Throughout the years, nature and DuPage forest preserves have played an important role in Debby and Tom Gerhardstein’s lives as they raised their family and pursued careers.
Now their two grown sons live in Downers Grove with their families, including two young granddaughters.
“We did a lot of camping when our kids were young and lived within walking distance of the Illinois Prairie Path and Herrick Lake, so we shared our love for riding and being on the trails while providing a means of exercise,” Debby said.
Now the longtime DuPage County residents are transitioning to retirement as they approach their 40th wedding anniversary in January. Tom is former owner of Fromm Airpad, a Warrenville packaging company, and Debby is a retired nurse who served as executive director of the ThinkFirst National Injury Prevention Foundation based in Naperville.
"Working out physically and aerobically has always been important to Tom, and he tries to get that exercise outdoors when he can,” Debby said. “He appreciates the efforts being made to add connector trails between preserves and other bike trails to minimize road travel.”
Here’s their story.
Discovering DuPage Forest Preserves
Growing up in Naperville in the 60s and 70s we had both explored Pioneer Park, Burlington Park and McDowell Grove. Springbrook Prairie had not been developed and Greene Valley was farmland; Deb’s step-uncle, John Augsburg, was one of those farmers.
When we married and moved to the Wheaton-Warrenville area, we spent our time at the preserves flanking these towns. Each of the three houses we have lived in has been within walking distance of either the Illinois Prairie Path or a DuPage forest preserve.
In Wheaton, we could walk to the path, Herrick Lake and St. James Farm. In Warrenville we are surrounded by Blackwell, looking out at the nursery from our windows, walking past sections of it in our neighborhood on daily short walks and walking to McKee Marsh for longer walks; door-to-door it’s close to 4 miles. We can easily ride to the Prairie Path at Batavia and Butterfield Roads, or wind our way to Winfield to catch it there.
The shoreline at Blackwell Forest Preserve. Photo by Debby Gerhardstein
Tom became familiar with the forest preserve staff and event policies during a 10-year stint as co-chair of the NAMI DuPage (National Alliance on Mental Illness) “Run For The Mind” walk/run race with his sister, Mary Bazan. Various forest preserves have been available for races over the years; NAMI DuPage has held their annual fundraising race at Herrick Lake, Danada and St. James Farm.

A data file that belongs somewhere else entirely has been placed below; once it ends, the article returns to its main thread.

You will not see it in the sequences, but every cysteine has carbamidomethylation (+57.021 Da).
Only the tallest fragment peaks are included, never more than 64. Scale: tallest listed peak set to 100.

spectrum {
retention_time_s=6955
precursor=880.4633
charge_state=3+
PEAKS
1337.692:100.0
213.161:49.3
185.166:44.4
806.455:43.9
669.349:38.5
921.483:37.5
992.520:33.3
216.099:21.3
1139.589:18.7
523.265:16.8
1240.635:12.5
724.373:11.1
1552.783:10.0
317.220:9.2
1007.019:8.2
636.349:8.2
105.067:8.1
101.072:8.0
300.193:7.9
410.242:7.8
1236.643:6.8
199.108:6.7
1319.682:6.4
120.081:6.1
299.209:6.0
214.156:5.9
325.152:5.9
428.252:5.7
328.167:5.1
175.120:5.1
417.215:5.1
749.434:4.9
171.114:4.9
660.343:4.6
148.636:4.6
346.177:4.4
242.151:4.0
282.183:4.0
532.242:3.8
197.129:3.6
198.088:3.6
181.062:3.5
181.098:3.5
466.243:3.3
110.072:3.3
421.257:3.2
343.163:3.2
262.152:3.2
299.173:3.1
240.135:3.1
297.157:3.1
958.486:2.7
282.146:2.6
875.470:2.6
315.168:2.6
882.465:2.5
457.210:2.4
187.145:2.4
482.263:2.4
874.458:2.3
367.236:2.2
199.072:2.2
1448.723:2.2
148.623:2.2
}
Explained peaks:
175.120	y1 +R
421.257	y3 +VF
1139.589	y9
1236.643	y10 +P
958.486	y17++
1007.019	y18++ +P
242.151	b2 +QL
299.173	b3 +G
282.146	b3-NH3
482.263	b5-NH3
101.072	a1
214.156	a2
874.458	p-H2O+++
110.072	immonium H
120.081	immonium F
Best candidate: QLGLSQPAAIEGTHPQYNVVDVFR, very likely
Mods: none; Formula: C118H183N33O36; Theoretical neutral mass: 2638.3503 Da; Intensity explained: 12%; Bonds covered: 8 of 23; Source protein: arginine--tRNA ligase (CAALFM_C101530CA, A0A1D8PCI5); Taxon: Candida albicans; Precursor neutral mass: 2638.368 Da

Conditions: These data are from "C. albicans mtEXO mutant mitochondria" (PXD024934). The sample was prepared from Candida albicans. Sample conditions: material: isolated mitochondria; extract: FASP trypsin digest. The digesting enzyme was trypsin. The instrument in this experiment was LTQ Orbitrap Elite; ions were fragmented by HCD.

Tom worked directly with Forest Preserve District staff to ensure rules were followed on tent setup and traffic safety, and he knew the trails well enough to be able to position volunteers with water stations along the route. He was impressed by how much the land meant to the rangers and other staff, and their diligence in protecting it. Holding community events such as this can be a great way to introduce people to the forest preserves, while raising awareness and money for good causes.
Tom Gerhardstein stands next to a fireplace at Goodrich Woods in Naperville. Photo by Debby Gerhardstein
Favorite Forest Preserve and Time to Visit
These are some of the most beautiful and diverse preserves in the county, any time of the day or year, for walking or biking. Each has its own unique features, like boating, snow tubing, historic horse farms, archery and hayrides. But we especially like to walk the remote trails, to get away from traffic noise and take in the scents and sights of the plants, trees and wildlife.
A sunset at the Blackwell native plant nursery. Photo by Debby Gerhardstein
This year we set a goal to see the preserves we had never seen by walking or biking every DuPage forest preserve with a trail map on the Forest Preserve District’s website. This really added to our favorites, including large trails for biking, such as Waterfall Glen in Darien, Springbrook Prairie in Naperville, and Hawk Hollow in Bartlett, as well as small, endearing woodland trails like West DuPage Woods in West Chicago, Fullersburg Woods in Oak Brook and Goodrich Woods next to the old one-room schoolhouse in Naperville. Two favorites we’ll be returning to often are Hidden Lake, adjacent to the Morton Arboretum, and Maple Grove in Downers Grove, which is the perfect setting to meet our sons’ families.